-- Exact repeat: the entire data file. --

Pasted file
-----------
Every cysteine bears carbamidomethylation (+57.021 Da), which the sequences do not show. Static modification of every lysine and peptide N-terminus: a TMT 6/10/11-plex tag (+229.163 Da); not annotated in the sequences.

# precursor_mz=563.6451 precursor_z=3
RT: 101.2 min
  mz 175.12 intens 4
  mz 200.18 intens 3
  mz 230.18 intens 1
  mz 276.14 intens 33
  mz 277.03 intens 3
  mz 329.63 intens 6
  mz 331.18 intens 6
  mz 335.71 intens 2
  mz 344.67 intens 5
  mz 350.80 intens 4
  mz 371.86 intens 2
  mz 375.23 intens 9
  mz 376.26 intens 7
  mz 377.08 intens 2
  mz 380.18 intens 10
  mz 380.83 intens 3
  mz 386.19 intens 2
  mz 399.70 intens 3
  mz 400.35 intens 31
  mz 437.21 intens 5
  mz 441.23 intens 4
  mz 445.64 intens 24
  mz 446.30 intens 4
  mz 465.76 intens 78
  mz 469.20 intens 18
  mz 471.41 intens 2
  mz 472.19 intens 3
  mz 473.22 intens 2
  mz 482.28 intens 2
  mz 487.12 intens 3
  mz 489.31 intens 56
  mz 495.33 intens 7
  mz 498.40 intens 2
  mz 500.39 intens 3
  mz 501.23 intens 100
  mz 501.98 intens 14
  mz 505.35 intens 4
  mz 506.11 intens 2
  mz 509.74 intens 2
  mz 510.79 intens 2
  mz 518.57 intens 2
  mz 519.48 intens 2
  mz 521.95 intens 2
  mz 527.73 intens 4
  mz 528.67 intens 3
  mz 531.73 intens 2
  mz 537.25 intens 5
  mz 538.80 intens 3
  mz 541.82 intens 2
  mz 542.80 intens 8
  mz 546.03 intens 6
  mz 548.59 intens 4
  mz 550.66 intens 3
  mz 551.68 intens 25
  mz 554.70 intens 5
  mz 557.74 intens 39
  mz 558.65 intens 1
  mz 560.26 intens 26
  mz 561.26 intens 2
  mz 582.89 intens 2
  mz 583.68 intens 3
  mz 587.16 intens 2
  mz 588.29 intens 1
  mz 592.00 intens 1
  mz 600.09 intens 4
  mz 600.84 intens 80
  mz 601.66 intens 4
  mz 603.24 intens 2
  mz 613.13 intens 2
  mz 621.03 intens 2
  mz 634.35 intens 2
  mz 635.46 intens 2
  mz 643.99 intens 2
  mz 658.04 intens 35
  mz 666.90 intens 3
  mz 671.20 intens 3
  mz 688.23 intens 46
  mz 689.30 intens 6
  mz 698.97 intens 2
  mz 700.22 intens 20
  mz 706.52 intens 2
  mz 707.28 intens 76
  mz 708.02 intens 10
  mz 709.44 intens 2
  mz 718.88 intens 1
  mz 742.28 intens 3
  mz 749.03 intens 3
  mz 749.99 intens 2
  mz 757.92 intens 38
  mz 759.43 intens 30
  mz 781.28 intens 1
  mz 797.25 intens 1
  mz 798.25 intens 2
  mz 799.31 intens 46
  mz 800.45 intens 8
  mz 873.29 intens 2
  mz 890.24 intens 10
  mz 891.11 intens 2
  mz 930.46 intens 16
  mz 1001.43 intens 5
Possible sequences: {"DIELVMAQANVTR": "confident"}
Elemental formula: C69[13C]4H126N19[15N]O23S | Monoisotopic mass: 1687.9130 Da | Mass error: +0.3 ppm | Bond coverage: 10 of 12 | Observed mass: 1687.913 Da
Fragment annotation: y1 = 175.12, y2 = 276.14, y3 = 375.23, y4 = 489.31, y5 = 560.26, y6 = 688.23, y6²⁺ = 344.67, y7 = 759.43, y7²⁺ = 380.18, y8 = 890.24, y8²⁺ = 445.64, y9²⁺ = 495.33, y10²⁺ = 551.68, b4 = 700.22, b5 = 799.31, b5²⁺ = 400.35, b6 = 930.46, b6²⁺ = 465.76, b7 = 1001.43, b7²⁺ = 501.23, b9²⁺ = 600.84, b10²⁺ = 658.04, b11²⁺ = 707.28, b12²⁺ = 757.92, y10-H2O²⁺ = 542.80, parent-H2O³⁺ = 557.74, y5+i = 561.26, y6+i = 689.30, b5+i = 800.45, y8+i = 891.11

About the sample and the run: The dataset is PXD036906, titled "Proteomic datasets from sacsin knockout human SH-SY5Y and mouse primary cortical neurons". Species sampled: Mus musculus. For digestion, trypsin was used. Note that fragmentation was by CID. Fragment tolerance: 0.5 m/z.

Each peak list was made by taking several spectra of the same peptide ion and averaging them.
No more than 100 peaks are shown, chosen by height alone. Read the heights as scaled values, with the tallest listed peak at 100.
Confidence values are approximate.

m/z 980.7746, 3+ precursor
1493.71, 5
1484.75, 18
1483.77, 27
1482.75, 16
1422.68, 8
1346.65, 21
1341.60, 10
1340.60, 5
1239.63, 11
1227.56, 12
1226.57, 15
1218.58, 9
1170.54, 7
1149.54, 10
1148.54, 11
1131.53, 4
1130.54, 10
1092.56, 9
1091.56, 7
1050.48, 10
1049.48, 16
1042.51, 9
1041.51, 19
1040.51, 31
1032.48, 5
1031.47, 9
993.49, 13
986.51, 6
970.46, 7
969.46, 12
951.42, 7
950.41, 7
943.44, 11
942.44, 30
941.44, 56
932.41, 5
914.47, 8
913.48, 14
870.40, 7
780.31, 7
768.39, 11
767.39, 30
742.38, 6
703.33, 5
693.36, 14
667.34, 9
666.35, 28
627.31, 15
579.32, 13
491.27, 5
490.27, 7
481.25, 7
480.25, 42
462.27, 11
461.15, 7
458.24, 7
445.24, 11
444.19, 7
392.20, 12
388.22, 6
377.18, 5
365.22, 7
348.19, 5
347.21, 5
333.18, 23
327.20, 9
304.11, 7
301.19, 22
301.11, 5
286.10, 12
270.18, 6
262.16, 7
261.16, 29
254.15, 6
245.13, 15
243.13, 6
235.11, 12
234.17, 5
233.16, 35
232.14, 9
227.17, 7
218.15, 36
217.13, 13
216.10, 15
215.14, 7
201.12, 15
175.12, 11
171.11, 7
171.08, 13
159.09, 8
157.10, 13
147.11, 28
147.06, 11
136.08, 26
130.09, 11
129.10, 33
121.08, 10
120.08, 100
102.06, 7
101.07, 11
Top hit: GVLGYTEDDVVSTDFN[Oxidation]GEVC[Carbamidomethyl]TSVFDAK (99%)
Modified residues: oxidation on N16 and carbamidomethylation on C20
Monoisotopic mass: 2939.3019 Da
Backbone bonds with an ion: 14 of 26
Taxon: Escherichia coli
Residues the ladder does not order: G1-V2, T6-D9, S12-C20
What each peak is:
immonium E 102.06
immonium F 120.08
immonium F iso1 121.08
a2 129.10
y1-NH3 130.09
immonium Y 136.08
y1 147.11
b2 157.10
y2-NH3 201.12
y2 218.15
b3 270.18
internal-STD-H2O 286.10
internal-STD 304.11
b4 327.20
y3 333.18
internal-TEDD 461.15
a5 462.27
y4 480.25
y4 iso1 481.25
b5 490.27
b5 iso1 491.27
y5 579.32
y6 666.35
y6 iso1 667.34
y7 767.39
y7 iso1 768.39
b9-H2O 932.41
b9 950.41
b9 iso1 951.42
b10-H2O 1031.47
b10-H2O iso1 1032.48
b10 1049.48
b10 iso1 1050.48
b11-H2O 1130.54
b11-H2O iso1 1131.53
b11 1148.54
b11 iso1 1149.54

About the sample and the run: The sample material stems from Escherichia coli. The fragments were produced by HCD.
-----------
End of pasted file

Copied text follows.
Every cysteine bears carbamidomethylation (+57.021 Da), which the sequences do not show. Static modification of every lysine and peptide N-terminus: a TMT 6/10/11-plex tag (+229.163 Da); not annotated in the sequences.

# precursor_mz=563.6451 precursor_z=3
RT: 101.2 min
  mz 175.12 intens 4
  mz 200.18 intens 3
  mz 230.18 intens 1
  mz 276.14 intens 33
  mz 277.03 intens 3
  mz 329.63 intens 6
  mz 331.18 intens 6
  mz 335.71 intens 2
  mz 344.67 intens 5
  mz 350.80 intens 4
  mz 371.86 intens 2
  mz 375.23 intens 9
  mz 376.26 intens 7
  mz 377.08 intens 2
  mz 380.18 intens 10
  mz 380.83 intens 3
  mz 386.19 intens 2
  mz 399.70 intens 3
  mz 400.35 intens 31
  mz 437.21 intens 5
  mz 441.23 intens 4
  mz 445.64 intens 24
  mz 446.30 intens 4
  mz 465.76 intens 78
  mz 469.20 intens 18
  mz 471.41 intens 2
  mz 472.19 intens 3
  mz 473.22 intens 2
  mz 482.28 intens 2
  mz 487.12 intens 3
  mz 489.31 intens 56
  mz 495.33 intens 7
  mz 498.40 intens 2
  mz 500.39 intens 3
  mz 501.23 intens 100
  mz 501.98 intens 14
  mz 505.35 intens 4
  mz 506.11 intens 2
  mz 509.74 intens 2
  mz 510.79 intens 2
  mz 518.57 intens 2
  mz 519.48 intens 2
  mz 521.95 intens 2
  mz 527.73 intens 4
  mz 528.67 intens 3
  mz 531.73 intens 2
  mz 537.25 intens 5
  mz 538.80 intens 3
  mz 541.82 intens 2
  mz 542.80 intens 8
  mz 546.03 intens 6
  mz 548.59 intens 4
  mz 550.66 intens 3
  mz 551.68 intens 25
  mz 554.70 intens 5
  mz 557.74 intens 39
  mz 558.65 intens 1
  mz 560.26 intens 26
  mz 561.26 intens 2
  mz 582.89 intens 2
  mz 583.68 intens 3
  mz 587.16 intens 2
  mz 588.29 intens 1
  mz 592.00 intens 1
  mz 600.09 intens 4
  mz 600.84 intens 80
  mz 601.66 intens 4
  mz 603.24 intens 2
  mz 613.13 intens 2
  mz 621.03 intens 2
  mz 634.35 intens 2
  mz 635.46 intens 2
  mz 643.99 intens 2
  mz 658.04 intens 35
  mz 666.90 intens 3
  mz 671.20 intens 3
  mz 688.23 intens 46
  mz 689.30 intens 6
  mz 698.97 intens 2
  mz 700.22 intens 20
  mz 706.52 intens 2
  mz 707.28 intens 76
  mz 708.02 intens 10
  mz 709.44 intens 2
  mz 718.88 intens 1
  mz 742.28 intens 3
  mz 749.03 intens 3
  mz 749.99 intens 2
  mz 757.92 intens 38
  mz 759.43 intens 30
  mz 781.28 intens 1
  mz 797.25 intens 1
  mz 798.25 intens 2
  mz 799.31 intens 46
  mz 800.45 intens 8
  mz 873.29 intens 2
  mz 890.24 intens 10
  mz 891.11 intens 2
  mz 930.46 intens 16
  mz 1001.43 intens 5
Possible sequences: {"DIELVMAQANVTR": "confident"}
Elemental formula: C69[13C]4H126N19[15N]O23S | Monoisotopic mass: 1687.9130 Da | Mass error: +0.3 ppm | Bond coverage: 10 of 12 | Observed mass: 1687.913 Da
Fragment annotation: y1 = 175.12, y2 = 276.14, y3 = 375.23, y4 = 489.31, y5 = 560.26, y6 = 688.23, y6²⁺ = 344.67, y7 = 759.43, y7²⁺ = 380.18, y8 = 890.24, y8²⁺ = 445.64, y9²⁺ = 495.33, y10²⁺ = 551.68, b4 = 700.22, b5 = 799.31, b5²⁺ = 400.35, b6 = 930.46, b6²⁺ = 465.76, b7 = 1001.43, b7²⁺ = 501.23, b9²⁺ = 600.84, b10²⁺ = 658.04, b11²⁺ = 707.28, b12²⁺ = 757.92, y10-H2O²⁺ = 542.80, parent-H2O³⁺ = 557.74, y5+i = 561.26, y6+i = 689.30, b5+i = 800.45, y8+i = 891.11

About the sample and the run: The dataset is PXD036906, titled "Proteomic datasets from sacsin knockout human SH-SY5Y and mouse primary cortical neurons". Species sampled: Mus musculus. For digestion, trypsin was used. Note that fragmentation was by CID. Fragment tolerance: 0.5 m/z.

Each peak list was made by taking several spectra of the same peptide ion and averaging them.
No more than 100 peaks are shown, chosen by height alone. Read the heights as scaled values, with the tallest listed peak at 100.
Confidence values are approximate.

m/z 980.7746, 3+ precursor
1493.71, 5
1484.75, 18
1483.77, 27
1482.75, 16
1422.68, 8
1346.65, 21
1341.60, 10
1340.60, 5
1239.63, 11
1227.56, 12
1226.57, 15
1218.58, 9
1170.54, 7
1149.54, 10
1148.54, 11
1131.53, 4
1130.54, 10
1092.56, 9
1091.56, 7
1050.48, 10
1049.48, 16
1042.51, 9
1041.51, 19
1040.51, 31
1032.48, 5
1031.47, 9
993.49, 13
986.51, 6
970.46, 7
969.46, 12
951.42, 7
950.41, 7
943.44, 11
942.44, 30
941.44, 56
932.41, 5
914.47, 8
913.48, 14
870.40, 7
780.31, 7
768.39, 11
767.39, 30
742.38, 6
703.33, 5
693.36, 14
667.34, 9
666.35, 28
627.31, 15
579.32, 13
491.27, 5
490.27, 7
481.25, 7
480.25, 42
462.27, 11
461.15, 7
458.24, 7
445.24, 11
444.19, 7
392.20, 12
388.22, 6
377.18, 5
365.22, 7
348.19, 5
347.21, 5
333.18, 23
327.20, 9
304.11, 7
301.19, 22
301.11, 5
286.10, 12
270.18, 6
262.16, 7
261.16, 29
254.15, 6
245.13, 15
243.13, 6
235.11, 12
234.17, 5
233.16, 35
232.14, 9
227.17, 7
218.15, 36
217.13, 13
216.10, 15
215.14, 7
201.12, 15
175.12, 11
171.11, 7
171.08, 13
159.09, 8
157.10, 13
147.11, 28
147.06, 11
136.08, 26
130.09, 11
129.10, 33
121.08, 10
120.08, 100
102.06, 7
101.07, 11
Top hit: GVLGYTEDDVVSTDFN[Oxidation]GEVC[Carbamidomethyl]TSVFDAK (99%)
Modified residues: oxidation on N16 and carbamidomethylation on C20
Monoisotopic mass: 2939.3019 Da
Backbone bonds with an ion: 14 of 26
Taxon: Escherichia coli
Residues the ladder does not order: G1-V2, T6-D9, S12-C20
What each peak is:
immonium E 102.06
immonium F 120.08
immonium F iso1 121.08
a2 129.10
y1-NH3 130.09
immonium Y 136.08
y1 147.11
b2 157.10
y2-NH3 201.12
y2 218.15
b3 270.18
internal-STD-H2O 286.10
internal-STD 304.11
b4 327.20
y3 333.18
internal-TEDD 461.15
a5 462.27
y4 480.25
y4 iso1 481.25
b5 490.27
b5 iso1 491.27
y5 579.32
y6 666.35
y6 iso1 667.34
y7 767.39
y7 iso1 768.39
b9-H2O 932.41
b9 950.41
b9 iso1 951.42
b10-H2O 1031.47
b10-H2O iso1 1032.48
b10 1049.48
b10 iso1 1050.48
b11-H2O 1130.54
b11-H2O iso1 1131.53
b11 1148.54
b11 iso1 1149.54

About the sample and the run: The sample material stems from Escherichia coli. The fragments were produced by HCD.